Posted in Art & Society, Books, Mythology and Folklore, Sexuality and Culture, Werewolves by Pam Keesey on April 2, 2009

Poking around the ’net, I found this interesting piece on a site dedicated to “an understanding of the wolf, its natural, history, its varied relation to humans throughout the ages, and its role as a major symbol in folklore, myth, legend, art and religion, through education, science and public awareness.”

Among other things, they have a commentary on my book, Women Who Run with the Werewolves, and its inspiration, Women Who Run with the Wolves.

I’m particularly please with how they summarize my introduction to Women Who Run with the Werewolves:

This article is certainly not suggesting that modern women wish to go out and devour those who have wronged them in the past, but it does suggest that the use of both the wolf as well as the wolf-human hybrid monster can be transformed into tools of reflection on women’s contemporary social condition. A huge part of the appeal, again, is the simple escape from constricting ties. Commitments to work, family, friends, and society at large are not monstrous and they do not have to be domineering, yet a key feature of modern feminism lay in emphasizing the emotional need to feel in control, to be wild and free, to single-handedly determine the course of one’s own path. This is why many women choose to run with the wolves, as well as with the werewolves; the important part is the ability to choose itself.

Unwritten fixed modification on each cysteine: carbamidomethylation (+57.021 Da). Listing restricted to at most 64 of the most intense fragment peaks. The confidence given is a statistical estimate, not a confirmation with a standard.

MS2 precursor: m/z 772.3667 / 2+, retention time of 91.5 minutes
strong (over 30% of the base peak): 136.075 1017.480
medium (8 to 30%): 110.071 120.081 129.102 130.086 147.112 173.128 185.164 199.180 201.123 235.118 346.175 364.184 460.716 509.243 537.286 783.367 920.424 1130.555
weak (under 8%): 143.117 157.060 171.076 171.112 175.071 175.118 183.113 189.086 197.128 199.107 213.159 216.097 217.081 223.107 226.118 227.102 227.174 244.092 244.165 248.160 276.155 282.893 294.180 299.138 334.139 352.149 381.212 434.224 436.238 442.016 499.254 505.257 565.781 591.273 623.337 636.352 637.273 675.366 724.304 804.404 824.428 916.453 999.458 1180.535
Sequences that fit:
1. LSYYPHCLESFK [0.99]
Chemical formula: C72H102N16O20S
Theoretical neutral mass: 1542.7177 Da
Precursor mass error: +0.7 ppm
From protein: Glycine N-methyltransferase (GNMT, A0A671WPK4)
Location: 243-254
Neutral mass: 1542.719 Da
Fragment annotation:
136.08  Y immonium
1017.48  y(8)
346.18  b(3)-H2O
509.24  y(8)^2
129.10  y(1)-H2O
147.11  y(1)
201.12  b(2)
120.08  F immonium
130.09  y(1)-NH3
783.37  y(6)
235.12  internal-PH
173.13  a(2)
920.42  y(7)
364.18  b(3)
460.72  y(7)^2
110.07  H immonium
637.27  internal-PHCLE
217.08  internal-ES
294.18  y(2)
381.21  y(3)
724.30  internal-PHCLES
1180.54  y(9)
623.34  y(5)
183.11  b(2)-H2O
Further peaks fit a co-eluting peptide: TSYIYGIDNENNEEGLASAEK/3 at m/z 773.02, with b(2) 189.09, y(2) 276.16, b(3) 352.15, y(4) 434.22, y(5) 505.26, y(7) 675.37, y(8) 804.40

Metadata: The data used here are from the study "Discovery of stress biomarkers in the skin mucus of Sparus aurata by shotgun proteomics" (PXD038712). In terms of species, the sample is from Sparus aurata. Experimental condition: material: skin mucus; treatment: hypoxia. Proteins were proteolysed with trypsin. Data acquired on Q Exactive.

The ability to choose. The power to choose. Yes, it’s all about empowerment.